TU Delft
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2016/2017 Electrical Engineering, Mathematics and Computer Science Bachelor Computer Science and Engineering
Data Mining
Responsible Instructor
Name E-mail
T.E.P.M.F. Abeel    T.Abeel@tudelft.nl
Name E-mail
Z. Erkin    Z.Erkin@tudelft.nl
Prof.dr.ir. M.J.T. Reinders    M.J.T.Reinders@tudelft.nl
Contact Hours / Week x/x/x/x
0/0/4/0 hc; 0/0/4/0 lab
Education Period
Start Education
Exam Period
Course Language
Expected prior knowledge
Recommended prerequisite courses: TI1200 OO Programmeren, TI1310 Algoritmen en Datastructuren, TI2300 Algoritmiek, WI1200-TI Lineaire Algebra, TI1500 Web- en Databasetechnologie, and the two prior courses in the "variantblok".

Specific topics that are assumed as prior knowledge include:
• Discrete mathematics: set intersections, unions, and differences.
• Linear algebra: matrix multiplication, linear systems, SVD, and eigendecompositions.
• Probability and statistics: multivariate Gaussian distribution and correlation and covariance (matrices).
• Programming: Java or Scala programming skills.
• Data structures: arrays, linked lists, hash tables, and trees.
• Graph theory: bipartite graphs and shortest paths.
• Databases: natural, inner, and outer joins.
Course Contents
The goal of the course is to acquaint students with the main techniques for the mining of big data sets. Specifically, the course will cover algorithms for similar-item retrieval, frequent itemset mining, counting of events, network mining, privacy, clustering, classification, collaborative filtering, clustering, and dimension reduction.
Study Goals
Students will be able to…
Explain and implement common data mining algorithms
- counting algorithms for events in data streams
- PageRank algorithm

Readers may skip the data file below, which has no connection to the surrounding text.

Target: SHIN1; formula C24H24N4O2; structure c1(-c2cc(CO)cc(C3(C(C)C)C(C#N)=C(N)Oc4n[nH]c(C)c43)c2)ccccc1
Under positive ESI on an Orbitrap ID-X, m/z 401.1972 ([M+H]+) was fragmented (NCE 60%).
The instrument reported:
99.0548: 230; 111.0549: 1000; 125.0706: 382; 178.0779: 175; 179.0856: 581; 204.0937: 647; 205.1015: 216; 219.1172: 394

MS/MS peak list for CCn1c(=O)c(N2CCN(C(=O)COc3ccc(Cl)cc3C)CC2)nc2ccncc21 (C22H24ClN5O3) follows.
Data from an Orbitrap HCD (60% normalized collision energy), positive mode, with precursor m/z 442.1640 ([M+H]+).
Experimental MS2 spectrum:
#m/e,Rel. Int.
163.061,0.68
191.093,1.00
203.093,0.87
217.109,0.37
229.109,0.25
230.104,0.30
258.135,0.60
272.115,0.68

- frequent item-set mining
- unsupervised algorithms such as k-means and hierarchical clustering
- basics of social-network graph mining
- principal components analysis
Critically evaluate, motivate and apply datamining algorithms to real-world challenges
- decision trees and k-nearest neighbor classifiers
- algorithms for the retrieval of similar items
- collaborative filtering algorithms
- performance evaluation of classifiers and other predictive algorithms
Explain the relevance and impact of data mining in our lives
- explain relevance and context of application areas of datamining
- explain basic concepts of the privacy aspects of data mining
- explain and apply data visualization principles on toy examples
Education Method
The course comprises two lectures and one (four-hour) lab course per week.

The lab assignments are mandatory and must be handed in during the following lab session. They must be made in groups of two. They need to be shown to one of the TAs during the lab session. TAs will ask the students questions to confirm that the student understands the implemented algorithm. The lab assignments will comprise programming assignments of about four hours each.
Literature and Study Materials
The reading material comes from the book "Mining Massive Datasets" by Anand Rajaraman, Jure Leskovec, and Jeffrey Ullman. In particular, the student will have to read chapters 1, 3, 4, 5, 6, 7, 9, 10, 11, and 12.

In addition, the students will read the paper "A General Survey of Privacy-Preserving Data Mining Models and Algorithms" by Charu Aggarwal and Philip Yu. and the paper "A tour through the Visualization Zoo" by Heer et al.
Project: The course contains a data mining competition that will be run via Kaggle-in-Class. Students are expected to compete in the competition and to submit a small report on their experiments and results. The competition submissions and corresponding report will be graded, and form 40% of the final grade.

Exam: The remaining 60% of the grade will be determined by a closed-book written exam.

Lab-sessions: Lab-sessions are ungraded, but are mandatory to sign-off in person during specific lab hours. Each assignment has two hand-in opportunities. Each missed lab-session is -1 (minus one) on your final grade.

There is one resit per year for the closed-book written exam. There is no resit for the competition and the corresponding report. There is no reparation opportunity for missing the mandatory lab sessions.

Resit grade is determined by combined the resit exam with the original project score in the same 60-40 weighting.

The individual grade of the project, the individual grade of the exam and the attendance record of the lab-sessions are only valid for the current academic year. The final combined grade is valid indefinitely.

Permitted Materials during Tests
60% closed book written exam; 40% project (no resit); -1 on final grade for each missing lab submission or late project submission.
Name E-mail
Prof.dr.ir. M.J.T. Reinders    M.J.T.Reinders@tudelft.nl